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potatowaste
02-12-2011, 02:37 PM
Aloha everyone

I've got a Mahalo U30G and want to get the best sound out of it as I can and also improve the playability.
The saddle has already been sanded down somewhat and I'll be taking it down more. The measurements for the nut seem to be normal.
The fret wire extrudes fromt he fretboard way to much for my liking and wondered if there is a way to bring them down?
Also I'm finding that the tuning machines don't hold very well therefore my strings go out of tune rather fast, any ideas how to correct this?
Any other modification suggestions will be greatly appreciated. It's not the uke I play on a regular basis so I don't mind hacking at it.
Thanks

Ken Middleton
02-12-2011, 09:17 PM
Aloha everyone

I've got a Mahalo U30G and want to get the best sound out of it as I can and also improve the playability.
The saddle has already been sanded down somewhat and I'll be taking it down more. The measurements for the nut seem to be normal.
The fret wire extrudes fromt he fretboard way to much for my liking and wondered if there is a way to bring them down?
Also I'm finding that the tuning machines don't hold very well therefore my strings go out of tune rather fast, any ideas how to correct this?
Any other modification suggestions will be greatly appreciated. It's not the uke I play on a regular basis so I don't mind hacking at it.
Thanks

You can not get the best sound out of it by sanding down the saddle. If your action is too low (and many people have it too low) the volume and the tone start to go.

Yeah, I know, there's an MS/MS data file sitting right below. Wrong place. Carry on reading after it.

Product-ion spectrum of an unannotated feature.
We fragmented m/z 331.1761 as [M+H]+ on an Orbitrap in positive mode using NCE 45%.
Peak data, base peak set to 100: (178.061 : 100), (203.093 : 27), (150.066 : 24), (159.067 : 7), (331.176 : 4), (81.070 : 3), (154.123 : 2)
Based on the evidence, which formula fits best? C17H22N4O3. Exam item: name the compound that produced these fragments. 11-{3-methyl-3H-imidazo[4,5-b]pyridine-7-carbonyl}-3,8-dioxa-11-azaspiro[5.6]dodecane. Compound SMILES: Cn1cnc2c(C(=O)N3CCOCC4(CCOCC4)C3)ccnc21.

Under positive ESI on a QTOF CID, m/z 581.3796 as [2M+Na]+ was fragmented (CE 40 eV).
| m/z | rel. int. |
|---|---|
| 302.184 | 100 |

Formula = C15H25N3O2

The only permanent solution to cheap tuners is more expensive tuners. However, how old are the strings and which strings are they? Most string really take a long time to settle. They continue to stretch over many days. It is tempting to think that the tuners are slipping, but this happens even with the best tuners.

potatowaste
02-13-2011, 02:57 AM
Heya Ken,

Everything on this uke is still factory. The only reason I've sanded the saddle down was because I've read seeso's thread on typical measurements and my action was way too high at the saddle. I'm also trying to get the action to match my everyday Hilo.
Another question I'll put to you is about the fretwire. Would filing the fretwire down make any difference in the sound or just make me happier with the feel of the fretboard? As we know fretless instruments are in abundance so I'm thinking this would solve my distaste for the current state of this uke.

Cheers Ken

Sean

bazmaz
02-13-2011, 03:15 AM
Hi there - many moons ago I bought an entry level Mahalo like this. About the only good improvement I made to mine was to put Aquilas on it, but it was only marginal.

You may not want to hear this, but I wouldnt bother putting hours of work into such a uke because its not going to dramatically improve it in my opinion.

Sorry

SweetWaterBlue
02-13-2011, 03:33 AM
In my opinion, the most cost-effective modification to an inexpensive uke, after upgrading strings and some action adjustments, is to sell it (or keep it as a beater) and buy a better one. The ukulele manufacturing market is pretty competitive, and the makers can buy parts and labor much cheaper than you can. That means its probably not cost effective to do too much to a uke before you think about just moving up. Its pretty much the same thing with computers and most consumer goods.

potatowaste
02-13-2011, 03:53 AM
I know it's a cheap uke, that's why I'm willing to risk ruining it trying out these mods. I wouldn't dare do these things to a respectable instrument so why not learn what things can be done.
Time means nothing to me when it comes to this really.

SweetWaterBlue
02-13-2011, 04:21 AM
One other cost-effective modification is to add a pickup. They are easy to install and you can buy some pretty cheap.

CulpRJ
02-13-2011, 05:13 AM
One thing I've done with a cheap Mahalo is to fix the intonation. Before filing the saddle down too far, check your intonation (there are threads here on how to do that). Now you can file the saddle so the string makes contact at either the leading or trailing edge, or somewhere in the middle. Not sure if I'm explaining that well. Essentially, you're making the strings a little bit longer or shorter to fine tune it. This may only be a marginal improvement, though.

potatowaste
02-13-2011, 01:43 PM